In Memoriam: Earle Brown
Students of twentieth-century music, even those unfamiliar with the sound of his music, will recognise at least one score by Earle Brown: an elegant arrangement of Modrianesque rectangles entitled December 1952. A treat as much for the eye as for the ear, it assumed classic status almost as soon as it was written, and was routinely reproduced in textbooks on modern music. Today, it continues to exert its enigmatic fascination on intrepid performers unfazed by its notational peculiarities.
Yet for all its legendary allure, December 1952 is atypical of Brown's work as a whole. Although he was an early, keen exponent of graphic notation, and a close friend and colleague of John Cage, he was reluctant to leave the creative input entirely to the whimsy of the performer. He believed each work should inhabit a precisely defined soundworld that was in the gift of the composer, however great the freedoms conceded to the players. To this end, he pioneered the concept of `open form', an idea later taken up by composers as diametrically opposed to him in aesthetic outlook as Boulez and Stockhausen.
Although graphic and indeterminate notation became a pre-occupation for many significant composers worldwide during the 1960s and 70s, including the leading lights of the European avantgarde, its heartland was the New York of the 1950s and its catalyst the visual arts. As Brown himself recalled: `My primary esthetic influences were the spontaneity, direct contact, the "now-ness" and the in-the-moment immediacy of the Abstract Expressionist painters, especially the "improvisational" techniques of Jackson Pollock and the subtle coloristic effects of Philip Guston and Bill de Kooning'. Other important influences on Brown were the mobiles of Alexander Calder, the collage techniques of Robert Rauschenberg, and - from his early years playing jazz trumpet - the spacious, energetic big-band sound of Stan Kenton.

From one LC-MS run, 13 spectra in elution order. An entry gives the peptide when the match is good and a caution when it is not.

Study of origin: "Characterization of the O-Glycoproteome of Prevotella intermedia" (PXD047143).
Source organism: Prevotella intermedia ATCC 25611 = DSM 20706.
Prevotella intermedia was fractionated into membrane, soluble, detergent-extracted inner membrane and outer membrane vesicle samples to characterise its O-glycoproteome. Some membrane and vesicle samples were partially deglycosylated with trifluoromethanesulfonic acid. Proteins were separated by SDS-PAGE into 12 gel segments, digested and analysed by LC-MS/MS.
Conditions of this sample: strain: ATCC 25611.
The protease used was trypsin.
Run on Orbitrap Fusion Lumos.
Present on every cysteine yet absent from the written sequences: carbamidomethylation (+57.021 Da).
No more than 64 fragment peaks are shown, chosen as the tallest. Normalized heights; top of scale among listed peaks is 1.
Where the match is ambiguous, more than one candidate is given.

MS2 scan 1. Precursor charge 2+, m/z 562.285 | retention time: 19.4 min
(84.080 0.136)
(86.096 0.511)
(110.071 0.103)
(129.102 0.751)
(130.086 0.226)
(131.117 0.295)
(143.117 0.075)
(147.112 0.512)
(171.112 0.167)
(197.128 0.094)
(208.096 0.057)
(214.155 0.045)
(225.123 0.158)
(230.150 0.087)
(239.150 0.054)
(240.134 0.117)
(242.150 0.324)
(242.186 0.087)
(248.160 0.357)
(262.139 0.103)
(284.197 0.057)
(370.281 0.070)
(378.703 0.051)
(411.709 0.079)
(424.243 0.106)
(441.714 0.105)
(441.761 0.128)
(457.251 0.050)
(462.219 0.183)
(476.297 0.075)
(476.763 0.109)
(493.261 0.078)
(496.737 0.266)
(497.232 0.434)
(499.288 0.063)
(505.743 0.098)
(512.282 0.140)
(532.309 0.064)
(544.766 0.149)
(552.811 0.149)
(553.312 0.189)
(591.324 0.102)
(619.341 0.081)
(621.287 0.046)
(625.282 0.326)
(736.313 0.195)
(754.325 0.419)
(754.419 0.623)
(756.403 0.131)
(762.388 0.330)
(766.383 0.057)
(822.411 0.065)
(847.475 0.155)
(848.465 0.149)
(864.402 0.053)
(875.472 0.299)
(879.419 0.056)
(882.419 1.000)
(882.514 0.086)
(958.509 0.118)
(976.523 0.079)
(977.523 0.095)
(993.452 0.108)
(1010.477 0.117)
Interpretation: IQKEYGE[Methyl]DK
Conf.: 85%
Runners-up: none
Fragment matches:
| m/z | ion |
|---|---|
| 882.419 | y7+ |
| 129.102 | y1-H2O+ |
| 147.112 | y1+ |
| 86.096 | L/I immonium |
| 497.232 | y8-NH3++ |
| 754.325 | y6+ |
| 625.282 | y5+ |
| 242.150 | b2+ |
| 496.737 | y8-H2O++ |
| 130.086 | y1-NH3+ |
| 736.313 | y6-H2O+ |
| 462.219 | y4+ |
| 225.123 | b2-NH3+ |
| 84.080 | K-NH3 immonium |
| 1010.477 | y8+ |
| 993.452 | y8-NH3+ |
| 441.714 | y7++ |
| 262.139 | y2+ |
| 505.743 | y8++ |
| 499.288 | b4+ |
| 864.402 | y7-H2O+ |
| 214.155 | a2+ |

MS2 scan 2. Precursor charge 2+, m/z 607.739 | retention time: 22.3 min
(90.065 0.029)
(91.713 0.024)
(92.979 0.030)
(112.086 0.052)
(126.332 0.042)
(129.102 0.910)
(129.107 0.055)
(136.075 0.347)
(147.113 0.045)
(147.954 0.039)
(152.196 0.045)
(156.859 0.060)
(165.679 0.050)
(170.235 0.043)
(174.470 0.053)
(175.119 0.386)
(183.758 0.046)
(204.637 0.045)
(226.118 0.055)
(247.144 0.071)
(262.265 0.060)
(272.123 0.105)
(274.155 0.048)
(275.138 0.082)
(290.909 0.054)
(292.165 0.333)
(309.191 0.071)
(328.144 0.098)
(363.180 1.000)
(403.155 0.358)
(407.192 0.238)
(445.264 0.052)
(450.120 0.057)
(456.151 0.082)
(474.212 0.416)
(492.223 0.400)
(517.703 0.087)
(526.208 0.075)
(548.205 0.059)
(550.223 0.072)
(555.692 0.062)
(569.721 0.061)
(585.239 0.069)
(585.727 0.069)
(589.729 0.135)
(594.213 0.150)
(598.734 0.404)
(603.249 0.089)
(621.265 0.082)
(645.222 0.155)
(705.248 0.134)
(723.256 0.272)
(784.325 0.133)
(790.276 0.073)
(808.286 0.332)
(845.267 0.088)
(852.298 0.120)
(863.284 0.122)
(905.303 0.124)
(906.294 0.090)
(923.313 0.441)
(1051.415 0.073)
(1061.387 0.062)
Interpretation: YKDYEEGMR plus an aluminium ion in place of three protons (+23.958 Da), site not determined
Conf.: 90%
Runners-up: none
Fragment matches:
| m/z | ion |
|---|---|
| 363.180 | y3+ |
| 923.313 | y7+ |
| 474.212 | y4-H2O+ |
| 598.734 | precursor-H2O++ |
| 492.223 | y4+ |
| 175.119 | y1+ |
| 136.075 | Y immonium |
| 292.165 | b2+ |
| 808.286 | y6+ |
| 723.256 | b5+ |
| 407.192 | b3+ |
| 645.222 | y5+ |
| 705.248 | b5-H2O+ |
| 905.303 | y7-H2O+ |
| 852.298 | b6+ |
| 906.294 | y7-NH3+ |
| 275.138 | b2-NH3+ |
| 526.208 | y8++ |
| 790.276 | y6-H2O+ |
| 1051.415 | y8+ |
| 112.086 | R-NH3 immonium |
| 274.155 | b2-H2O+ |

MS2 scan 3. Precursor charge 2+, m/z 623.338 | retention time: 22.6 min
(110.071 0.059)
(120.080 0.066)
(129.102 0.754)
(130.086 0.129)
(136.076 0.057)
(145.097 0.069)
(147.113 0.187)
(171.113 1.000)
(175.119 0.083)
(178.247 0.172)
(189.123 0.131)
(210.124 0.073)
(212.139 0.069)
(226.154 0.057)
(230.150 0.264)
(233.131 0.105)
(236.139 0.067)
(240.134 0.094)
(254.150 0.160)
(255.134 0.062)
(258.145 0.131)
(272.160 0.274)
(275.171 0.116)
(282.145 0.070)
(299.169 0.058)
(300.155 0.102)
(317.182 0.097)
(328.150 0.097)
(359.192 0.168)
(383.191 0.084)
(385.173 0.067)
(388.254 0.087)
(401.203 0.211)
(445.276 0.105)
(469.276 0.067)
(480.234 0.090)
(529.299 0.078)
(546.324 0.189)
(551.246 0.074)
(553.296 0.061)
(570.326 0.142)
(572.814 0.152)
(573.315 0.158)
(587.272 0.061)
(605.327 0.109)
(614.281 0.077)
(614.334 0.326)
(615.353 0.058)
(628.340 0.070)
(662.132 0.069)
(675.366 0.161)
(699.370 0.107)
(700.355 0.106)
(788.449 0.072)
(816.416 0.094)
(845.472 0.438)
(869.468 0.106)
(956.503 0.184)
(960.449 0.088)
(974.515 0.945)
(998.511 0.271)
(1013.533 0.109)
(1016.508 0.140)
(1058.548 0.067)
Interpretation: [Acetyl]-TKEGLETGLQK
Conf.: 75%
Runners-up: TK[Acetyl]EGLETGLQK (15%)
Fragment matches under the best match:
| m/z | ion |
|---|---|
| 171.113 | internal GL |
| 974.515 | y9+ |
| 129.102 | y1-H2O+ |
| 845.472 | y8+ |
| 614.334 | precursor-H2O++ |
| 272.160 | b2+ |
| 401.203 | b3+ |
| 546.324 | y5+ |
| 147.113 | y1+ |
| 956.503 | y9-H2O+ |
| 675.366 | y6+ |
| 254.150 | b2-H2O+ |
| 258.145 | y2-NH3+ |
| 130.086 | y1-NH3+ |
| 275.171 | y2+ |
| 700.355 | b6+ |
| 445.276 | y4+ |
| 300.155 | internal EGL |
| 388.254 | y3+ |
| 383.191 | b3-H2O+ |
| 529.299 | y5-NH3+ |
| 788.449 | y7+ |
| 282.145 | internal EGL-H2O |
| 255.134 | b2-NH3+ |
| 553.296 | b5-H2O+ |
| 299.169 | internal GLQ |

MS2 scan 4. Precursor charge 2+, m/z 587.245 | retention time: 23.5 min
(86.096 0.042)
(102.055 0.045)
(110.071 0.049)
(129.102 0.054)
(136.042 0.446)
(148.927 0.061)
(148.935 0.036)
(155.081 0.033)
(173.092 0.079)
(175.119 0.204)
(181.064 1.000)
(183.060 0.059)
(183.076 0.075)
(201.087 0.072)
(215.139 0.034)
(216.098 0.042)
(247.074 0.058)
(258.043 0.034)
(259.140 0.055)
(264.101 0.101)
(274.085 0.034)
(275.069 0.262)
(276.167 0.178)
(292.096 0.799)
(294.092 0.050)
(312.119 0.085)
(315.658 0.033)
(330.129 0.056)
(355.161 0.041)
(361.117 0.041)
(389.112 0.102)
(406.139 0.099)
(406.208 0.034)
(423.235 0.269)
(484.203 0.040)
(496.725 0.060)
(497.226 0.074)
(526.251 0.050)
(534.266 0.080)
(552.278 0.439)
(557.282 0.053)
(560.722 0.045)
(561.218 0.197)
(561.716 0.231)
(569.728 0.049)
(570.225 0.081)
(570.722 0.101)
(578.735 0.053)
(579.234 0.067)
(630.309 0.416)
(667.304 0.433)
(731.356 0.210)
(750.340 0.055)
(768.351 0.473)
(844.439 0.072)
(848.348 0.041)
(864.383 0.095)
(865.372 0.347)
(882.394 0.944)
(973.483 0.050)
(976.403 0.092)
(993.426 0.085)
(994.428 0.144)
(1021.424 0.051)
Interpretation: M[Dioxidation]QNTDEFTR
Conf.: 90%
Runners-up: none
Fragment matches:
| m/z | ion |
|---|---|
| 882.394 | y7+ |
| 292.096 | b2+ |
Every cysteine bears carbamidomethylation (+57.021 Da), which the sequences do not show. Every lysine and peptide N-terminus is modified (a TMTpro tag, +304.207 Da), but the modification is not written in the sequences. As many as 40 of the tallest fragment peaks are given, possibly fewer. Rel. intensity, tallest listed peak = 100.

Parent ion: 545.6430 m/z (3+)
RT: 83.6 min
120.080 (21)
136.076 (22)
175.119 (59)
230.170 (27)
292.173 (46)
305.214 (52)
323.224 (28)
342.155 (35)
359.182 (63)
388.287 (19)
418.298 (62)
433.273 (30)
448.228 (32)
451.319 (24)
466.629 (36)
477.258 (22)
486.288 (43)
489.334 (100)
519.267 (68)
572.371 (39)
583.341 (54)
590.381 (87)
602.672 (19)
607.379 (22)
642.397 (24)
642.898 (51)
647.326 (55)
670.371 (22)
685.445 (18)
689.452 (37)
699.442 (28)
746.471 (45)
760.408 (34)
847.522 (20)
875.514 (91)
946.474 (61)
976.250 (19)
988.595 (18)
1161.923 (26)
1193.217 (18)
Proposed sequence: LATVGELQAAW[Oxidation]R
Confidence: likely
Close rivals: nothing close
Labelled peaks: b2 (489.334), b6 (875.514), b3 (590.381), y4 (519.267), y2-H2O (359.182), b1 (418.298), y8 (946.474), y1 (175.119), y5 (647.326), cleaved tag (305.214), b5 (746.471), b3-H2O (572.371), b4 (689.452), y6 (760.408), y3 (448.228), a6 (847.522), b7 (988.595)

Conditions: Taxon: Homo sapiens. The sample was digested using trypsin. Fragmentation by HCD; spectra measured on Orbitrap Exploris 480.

Born in Lunenburg, Massachusetts, Earle Brown initially embarked on an aeronautical career, studying engineering and mathematics at Northeastern University (1944-45). After two years in the US Army Air Corps - where he gained his pilot's licence and played trumpet in the Corps orchestra - he attended the Schillinger School of Music in Boston (1946-50), while studying the trumpet and composition privately Together with his first wife Carolyn, he then moved to Denver to teach the Schillinger method. There he painted and, even then under the spell of Pollock and Calder as well as the poetry of Kenneth Patchen and the music of Webern and Varese, began to compose a kind of Schillinger-based serial music which exhibited remarkable though unintentional parallels with the contemporaneous work of Messiaen, Boulez and Xenakis in Europe.
A meeting with Cage and Merce Cunningham resulted in a further move, to New York, where Carolyn became leading female dancer in the Cunningham troupe and Brown worked laboriously on Cage's mammoth Project for Music for Magnetic Tape. One result of this grand if primitive exercise in electro-acoustic music was Brown's lively Octet 1 for eight channels, using the disjecta of other tape works.
For a short while, Brown continued to write serially-oriented works. At the same time he was pursuing the investigations into the relationship between performer, composer and score which culminated in the infamous December 1952. …